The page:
But back home, she has cheered the work of a tiny party that long has pushed for a statewide vote on whether Alaska should secede from those same United States. And her husband, Todd, was a member of the party for seven years.
"Keep up the good work," Sarah Palin told members of the Alaskan Independence Party in a videotaped speech to their convention six months ago in Fairbanks. She wished the party luck on what she called its "inspiring convention."
The Alaskan Independence Party, founded in 1978, initially promoted "the Alaskan independence movement." But now, according to its website, "its primary goal is merely a vote on secession."
McCain campaign spokesman Tucker Bounds said Tuesday that Palin did not support splitting Alaska off from the rest of the country. He sidestepped the question of whether she favored a statewide vote on secession.
"Gov. Palin believes that every American is entitled to their point of view, and their political beliefs," he said.
Bounds also did not directly answer the question of whether her husband supported the secession of Alaska.
"I can tell you that Mr. Palin is a proud American," Bounds said. "And he's excited that his wife has joined John McCain to reform Washington and make government work more effectively for all Americans."
For all but two months from 1995 to 2002, the governor's husband was registered as an Alaskan Independence Party member, according to the Alaska Division of Elections.
With McCain's campaign emphasizing patriotism -- his latest slogan is "Country First" -- the Palins' links to a party founded by the late secessionist gold miner Joe Vogler could prove awkward.
"I'm an Alaskan, not an American," Vogler is quoted as saying elsewhere on the party’s website. "I've got no use for America or her damned institutions."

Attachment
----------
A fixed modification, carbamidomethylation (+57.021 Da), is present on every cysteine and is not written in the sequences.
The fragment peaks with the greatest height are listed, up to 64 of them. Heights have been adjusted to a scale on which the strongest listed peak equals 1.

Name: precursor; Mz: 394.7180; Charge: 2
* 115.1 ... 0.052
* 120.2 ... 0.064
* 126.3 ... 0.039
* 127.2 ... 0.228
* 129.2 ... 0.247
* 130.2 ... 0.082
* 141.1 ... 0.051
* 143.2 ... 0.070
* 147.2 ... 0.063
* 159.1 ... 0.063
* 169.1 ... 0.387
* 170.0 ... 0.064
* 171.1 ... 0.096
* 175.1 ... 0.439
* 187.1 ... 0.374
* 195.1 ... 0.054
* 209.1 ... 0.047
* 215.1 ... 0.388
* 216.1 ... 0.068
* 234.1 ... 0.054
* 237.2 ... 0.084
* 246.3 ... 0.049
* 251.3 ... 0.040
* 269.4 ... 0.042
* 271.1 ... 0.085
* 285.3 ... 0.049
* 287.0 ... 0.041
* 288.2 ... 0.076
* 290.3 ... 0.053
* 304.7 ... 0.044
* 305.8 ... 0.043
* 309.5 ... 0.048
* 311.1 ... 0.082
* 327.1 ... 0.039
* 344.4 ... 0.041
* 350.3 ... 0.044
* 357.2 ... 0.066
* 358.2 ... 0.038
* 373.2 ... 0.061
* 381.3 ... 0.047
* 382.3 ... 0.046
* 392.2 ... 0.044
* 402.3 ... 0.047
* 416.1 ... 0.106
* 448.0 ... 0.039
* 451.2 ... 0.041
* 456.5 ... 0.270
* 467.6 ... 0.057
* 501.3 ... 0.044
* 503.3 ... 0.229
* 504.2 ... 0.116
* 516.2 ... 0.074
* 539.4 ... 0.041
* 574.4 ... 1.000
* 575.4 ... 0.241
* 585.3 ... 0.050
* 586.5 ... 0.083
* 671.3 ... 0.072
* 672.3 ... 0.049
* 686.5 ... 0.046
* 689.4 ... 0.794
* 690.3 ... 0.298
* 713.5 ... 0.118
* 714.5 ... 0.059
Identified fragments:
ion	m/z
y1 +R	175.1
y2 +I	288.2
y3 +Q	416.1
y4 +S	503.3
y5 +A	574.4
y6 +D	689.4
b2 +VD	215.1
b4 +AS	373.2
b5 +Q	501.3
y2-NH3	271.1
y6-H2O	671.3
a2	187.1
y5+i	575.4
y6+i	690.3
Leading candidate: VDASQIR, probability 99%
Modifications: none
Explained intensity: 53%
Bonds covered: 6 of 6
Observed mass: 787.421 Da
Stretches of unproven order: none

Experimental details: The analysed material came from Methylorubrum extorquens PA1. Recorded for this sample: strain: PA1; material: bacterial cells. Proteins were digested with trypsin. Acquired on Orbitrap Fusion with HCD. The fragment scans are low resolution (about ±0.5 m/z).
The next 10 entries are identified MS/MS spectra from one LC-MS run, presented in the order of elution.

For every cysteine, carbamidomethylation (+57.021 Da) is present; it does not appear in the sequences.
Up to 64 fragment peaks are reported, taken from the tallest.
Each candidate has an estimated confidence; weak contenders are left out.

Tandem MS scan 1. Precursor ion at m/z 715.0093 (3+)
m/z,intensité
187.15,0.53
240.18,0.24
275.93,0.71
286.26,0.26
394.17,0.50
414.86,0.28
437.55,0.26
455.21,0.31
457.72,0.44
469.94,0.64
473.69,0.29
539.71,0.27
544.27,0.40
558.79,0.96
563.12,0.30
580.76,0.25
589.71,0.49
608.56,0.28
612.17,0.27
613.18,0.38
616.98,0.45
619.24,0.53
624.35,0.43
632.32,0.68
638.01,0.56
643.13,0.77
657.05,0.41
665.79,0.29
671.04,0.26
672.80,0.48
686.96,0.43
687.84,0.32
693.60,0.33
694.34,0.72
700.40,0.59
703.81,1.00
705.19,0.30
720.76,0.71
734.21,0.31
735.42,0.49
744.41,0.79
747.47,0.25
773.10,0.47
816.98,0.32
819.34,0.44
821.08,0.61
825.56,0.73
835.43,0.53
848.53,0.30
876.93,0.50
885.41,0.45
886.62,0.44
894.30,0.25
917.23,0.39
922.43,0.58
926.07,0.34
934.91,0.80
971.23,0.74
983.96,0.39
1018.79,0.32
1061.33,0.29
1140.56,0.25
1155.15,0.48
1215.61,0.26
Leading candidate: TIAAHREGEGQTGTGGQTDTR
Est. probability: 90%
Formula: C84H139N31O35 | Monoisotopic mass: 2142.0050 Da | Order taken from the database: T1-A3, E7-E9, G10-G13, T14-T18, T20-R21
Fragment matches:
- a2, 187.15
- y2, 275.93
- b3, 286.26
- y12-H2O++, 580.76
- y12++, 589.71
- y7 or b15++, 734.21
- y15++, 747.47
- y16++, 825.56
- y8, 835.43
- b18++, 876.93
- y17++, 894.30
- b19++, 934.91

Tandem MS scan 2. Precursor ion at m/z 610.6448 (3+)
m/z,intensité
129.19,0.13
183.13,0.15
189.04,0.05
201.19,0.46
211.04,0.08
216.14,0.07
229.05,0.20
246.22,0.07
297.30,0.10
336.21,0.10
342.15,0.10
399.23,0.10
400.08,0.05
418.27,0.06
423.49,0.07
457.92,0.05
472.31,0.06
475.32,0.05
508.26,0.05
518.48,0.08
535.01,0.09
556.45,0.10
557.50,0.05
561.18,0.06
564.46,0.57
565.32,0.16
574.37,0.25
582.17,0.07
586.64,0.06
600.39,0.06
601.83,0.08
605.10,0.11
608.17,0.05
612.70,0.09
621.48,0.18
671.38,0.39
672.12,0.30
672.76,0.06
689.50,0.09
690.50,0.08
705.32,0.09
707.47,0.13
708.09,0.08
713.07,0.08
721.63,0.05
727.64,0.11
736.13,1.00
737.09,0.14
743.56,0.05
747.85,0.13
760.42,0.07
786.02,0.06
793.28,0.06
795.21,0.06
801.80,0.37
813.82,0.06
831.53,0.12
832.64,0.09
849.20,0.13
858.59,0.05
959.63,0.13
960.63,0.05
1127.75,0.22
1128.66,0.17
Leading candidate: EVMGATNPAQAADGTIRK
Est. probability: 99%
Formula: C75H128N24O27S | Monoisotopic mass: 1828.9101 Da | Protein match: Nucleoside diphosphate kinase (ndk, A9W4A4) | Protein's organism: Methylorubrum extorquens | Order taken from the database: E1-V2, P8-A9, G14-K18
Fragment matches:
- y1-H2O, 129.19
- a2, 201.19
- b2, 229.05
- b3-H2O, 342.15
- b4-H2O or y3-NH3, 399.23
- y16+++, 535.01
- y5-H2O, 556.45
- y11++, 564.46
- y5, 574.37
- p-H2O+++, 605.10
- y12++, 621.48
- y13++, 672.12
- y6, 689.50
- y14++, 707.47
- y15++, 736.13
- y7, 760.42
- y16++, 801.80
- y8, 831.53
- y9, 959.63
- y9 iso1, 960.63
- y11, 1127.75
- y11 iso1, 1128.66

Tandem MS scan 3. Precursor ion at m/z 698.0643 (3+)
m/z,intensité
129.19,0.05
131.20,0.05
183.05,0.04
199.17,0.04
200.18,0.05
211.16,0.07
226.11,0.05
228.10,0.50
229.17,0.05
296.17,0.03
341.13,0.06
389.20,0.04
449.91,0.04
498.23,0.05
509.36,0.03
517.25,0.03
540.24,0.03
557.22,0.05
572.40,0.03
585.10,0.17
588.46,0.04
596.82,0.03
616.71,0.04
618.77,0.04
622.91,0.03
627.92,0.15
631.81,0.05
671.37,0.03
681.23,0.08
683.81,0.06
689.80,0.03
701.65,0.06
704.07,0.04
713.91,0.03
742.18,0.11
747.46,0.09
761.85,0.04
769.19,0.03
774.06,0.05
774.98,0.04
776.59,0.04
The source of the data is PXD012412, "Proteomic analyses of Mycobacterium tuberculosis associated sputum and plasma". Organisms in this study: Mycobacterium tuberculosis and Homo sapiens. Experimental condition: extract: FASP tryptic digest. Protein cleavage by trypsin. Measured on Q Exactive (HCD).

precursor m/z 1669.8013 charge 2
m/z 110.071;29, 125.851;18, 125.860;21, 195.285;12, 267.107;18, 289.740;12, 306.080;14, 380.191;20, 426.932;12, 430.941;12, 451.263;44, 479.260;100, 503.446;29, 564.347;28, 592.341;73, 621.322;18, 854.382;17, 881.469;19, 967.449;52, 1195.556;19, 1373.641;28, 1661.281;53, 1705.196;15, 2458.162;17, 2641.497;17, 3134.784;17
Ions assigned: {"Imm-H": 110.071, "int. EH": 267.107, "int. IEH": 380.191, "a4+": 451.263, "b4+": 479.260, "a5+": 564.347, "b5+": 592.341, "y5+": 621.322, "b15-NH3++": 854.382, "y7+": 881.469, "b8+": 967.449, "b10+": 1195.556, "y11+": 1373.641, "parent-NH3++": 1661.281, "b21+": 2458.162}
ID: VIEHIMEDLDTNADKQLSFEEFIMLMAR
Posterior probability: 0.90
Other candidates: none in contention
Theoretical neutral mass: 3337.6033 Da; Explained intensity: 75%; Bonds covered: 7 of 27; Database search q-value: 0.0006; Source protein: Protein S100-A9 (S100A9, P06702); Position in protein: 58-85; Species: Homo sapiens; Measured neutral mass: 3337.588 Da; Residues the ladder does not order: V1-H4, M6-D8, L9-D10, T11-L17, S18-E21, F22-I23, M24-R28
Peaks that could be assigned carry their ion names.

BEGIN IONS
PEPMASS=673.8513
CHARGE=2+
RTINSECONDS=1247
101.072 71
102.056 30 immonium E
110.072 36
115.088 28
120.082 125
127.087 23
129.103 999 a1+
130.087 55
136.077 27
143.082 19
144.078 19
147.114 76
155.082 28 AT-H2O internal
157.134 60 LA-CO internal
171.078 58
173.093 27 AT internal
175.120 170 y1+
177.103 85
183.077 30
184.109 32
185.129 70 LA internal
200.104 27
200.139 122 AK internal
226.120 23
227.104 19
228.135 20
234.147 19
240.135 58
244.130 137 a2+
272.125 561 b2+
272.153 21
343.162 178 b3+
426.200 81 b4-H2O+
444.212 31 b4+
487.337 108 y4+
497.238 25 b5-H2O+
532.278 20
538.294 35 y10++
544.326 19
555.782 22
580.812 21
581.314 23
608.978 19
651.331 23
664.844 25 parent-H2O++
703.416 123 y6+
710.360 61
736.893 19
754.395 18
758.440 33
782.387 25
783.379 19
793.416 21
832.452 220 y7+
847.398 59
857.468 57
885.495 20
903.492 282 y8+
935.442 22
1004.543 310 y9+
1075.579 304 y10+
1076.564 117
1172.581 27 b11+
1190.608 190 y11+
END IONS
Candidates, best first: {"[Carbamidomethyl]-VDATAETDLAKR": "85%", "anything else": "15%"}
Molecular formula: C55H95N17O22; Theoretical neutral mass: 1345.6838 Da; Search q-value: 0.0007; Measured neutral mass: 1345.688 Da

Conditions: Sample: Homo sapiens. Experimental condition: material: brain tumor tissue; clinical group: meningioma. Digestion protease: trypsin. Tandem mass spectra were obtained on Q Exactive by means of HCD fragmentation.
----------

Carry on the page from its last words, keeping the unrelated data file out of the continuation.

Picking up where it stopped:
The party supports a plebiscite on four options that it says Alaskans were entitled to vote on before becoming a state in 1959: Form a sovereign nation of their own, become a state, accept commonwealth status similar to Puerto Rico's, or remain a U.S. territory.
Leaders of the party say many of its 13,681 registered members have joined out of frustration over restrictions that the federal government has placed on the use of its vast land holdings in Alaska. Beyond the secession vote, the party also advocates gun rights, home schooling and abolition of property taxes.
A question-and-answer page on its website asks, "Aren't most Alaskan Independence Party members a bunch of radicals and kooks?"
"The party has its share of individualists, in the grand Alaskan tradition," the answer says. "No longer a fringe party, the AIP is a viable third party with a serious mission and qualified candidates for elected offices."
Less than 3% of the state's 479,721 registered voters are members of the party.
An AIP high point came in 1990, when Walter J. Hickel -- a Republican governor of Alaska in the late 1960s -- won the job again as the Alaskan Independence Party's candidate. But he returned months later to the GOP.
Palin and her husband attended the party's 1994 convention at a Best Western in Wasilla, Alaska, said former Chairman Mark Chryson, a computer repairman who is now the party's webmaster.
A former mayor of Wasilla, Palin also spoke to the party's convention in the same hotel in 2006 when she was running for governor, Chryson said.
Dexter Clark, an Alaskan Independence Party vice chairman, brought up Palin's ties to the group in videotaped remarks to the second North American Secessionist Convention in October in Chattanooga, Tenn.
"She was an AIP member before she got the job as the mayor of a small town," Clark told the group. "That was a nonpartisan job. But you get along to go along. She eventually joined the Republican Party."
McCain's campaign distributed Palin's voter registration records Tuesday to show that she had never been a member of the AIP.
The Alaska Division of Elections confirmed that Palin had been registered as a Republican since 1982.
McCain's campaign also slammed ABC News for posting a Web story saying that Palin had been a member of the party, calling the report a "smear."